The Super Volcano At Yellowstone National Park

(Last Updated On: September 8, 2021)

Beneath Yellowstone lies an immense supervolcano. Should a volcanic eruption occur, it would almost certainly result in nuclear winter and an immense loss of life.

The eruption of a supervolcano is easily one of the earth’s most destructive natural forces. More powerful than the strongest earthquake or hurricane, the eruption of one of these massive volcanoes could result in a climate change on earth that would be felt for decades. Greg Breining explains the details of supervolcanos and their destructive potential in his book, Supervolcano: The Ticking Time Bomb Beneath Yellowstone National Park.

How Is a Supervolcano Different From a Normal Volcano?

A normal volcano occurs when pressure beneath the earth builds and is periodically released via eruption. Over time, these eruptions form a cone. The caldera is the opening at the center of the volcanic cone through which magma is released.

A supervolcano, however, has no cone through which magma is directed. The caldera of a supervolcano is merely a massive depression within the earth’s crust. Like a normal volcano, magma will build beneath the crust until the pressure must be released. The caldera of a supervolcano, however, is much larger than that of a normal volcano and capable of releasing over a trillion tons of magma when it erupts, resulting in a nuclear winter for the earth’s inhabitants.

Supervolcano Locations Throughout the World

Modern science has discovered evidence of past supervolcanos in the following areas of the world:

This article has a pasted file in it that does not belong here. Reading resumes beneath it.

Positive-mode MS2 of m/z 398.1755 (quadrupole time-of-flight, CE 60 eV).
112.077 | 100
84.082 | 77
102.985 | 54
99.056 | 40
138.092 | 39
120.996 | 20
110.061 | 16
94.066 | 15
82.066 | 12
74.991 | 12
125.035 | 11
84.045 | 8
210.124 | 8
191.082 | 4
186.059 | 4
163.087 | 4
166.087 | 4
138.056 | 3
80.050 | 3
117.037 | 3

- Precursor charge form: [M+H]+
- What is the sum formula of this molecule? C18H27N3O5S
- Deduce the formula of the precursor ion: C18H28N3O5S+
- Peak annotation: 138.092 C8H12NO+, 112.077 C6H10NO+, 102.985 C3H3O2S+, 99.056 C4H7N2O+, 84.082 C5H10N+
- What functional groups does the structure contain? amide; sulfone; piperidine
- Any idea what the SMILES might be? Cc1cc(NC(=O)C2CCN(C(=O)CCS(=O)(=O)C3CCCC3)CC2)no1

* Yellowstone National Park in the U.S.
    * The Grampian Mountains of Scotland
    * Sumatra, Indonesia
    * Idaho in the U.S.
    * Colorado in the U.S.
    * Lake Taupo in New Zealand
    * Island Park on the Wyoming/Idaho border in the U.S.
    * Whakamaru in New Zealand.

Many supervolcano locations, however, are well hidden by ocean waters.

What Would Happen if a Supervolcano Exploded?

The initial effect of a supervolcano eruption would be devastating to the surrounding area. All life in the vicinity of the eruption would be immediately destroyed, not by hot magma, but by a poisonous ash cloud traveling at speeds of up to 100mph. Although global climate change would be an inevitability, Dr. Robert B Smith, a geophysicist with the University of Utah, claims that the change would be in effect for no more than a few decades and would not usher in a new Ice Age.

Nuclear winter, however, would almost surely occur. Nuclear winter is when the earth is blocked from the sun’s rays by events on the surface. In this case, the blockage would be caused by ash in the atmosphere.

Perhaps the greatest threat of a supervolcano eruption would not be the temperatures but the ever-present ash. Dr. Jeffrey Wheeler published a study, “Tephra as Dental Abrasive”, in the issue of The Journal of Archaeological Science, demonstrating that volcanic ash is much harder than human teeth. Volcanic ash would be spread everywhere following the eruption of a supervolcano, and both humans and animals would find it incredibly difficult to eat. Not only would the ash harm teeth, but it would be dangerous to ingest.

The Earth is Due for Another Supervolcano Eruption

The entirety of Yellowstone National Park in Wyoming is an enormous caldera for a supervolcano. The Yellowstone supervolcano is said to erupt roughly every 600,000 to 800,000 years. The last eruption of the Yellowstone supervolcano occurred over 630,000 years ago.

Although an eruption at Yellowstone is a common feature of many recent doomsday scenarios, scientists point out that an eruption in the near future is unlikely. Volcanic activity in the area is closely measured by the University of Utah, the Yellowstone Volcano Observatory, and the United States Geological Survey (USGS).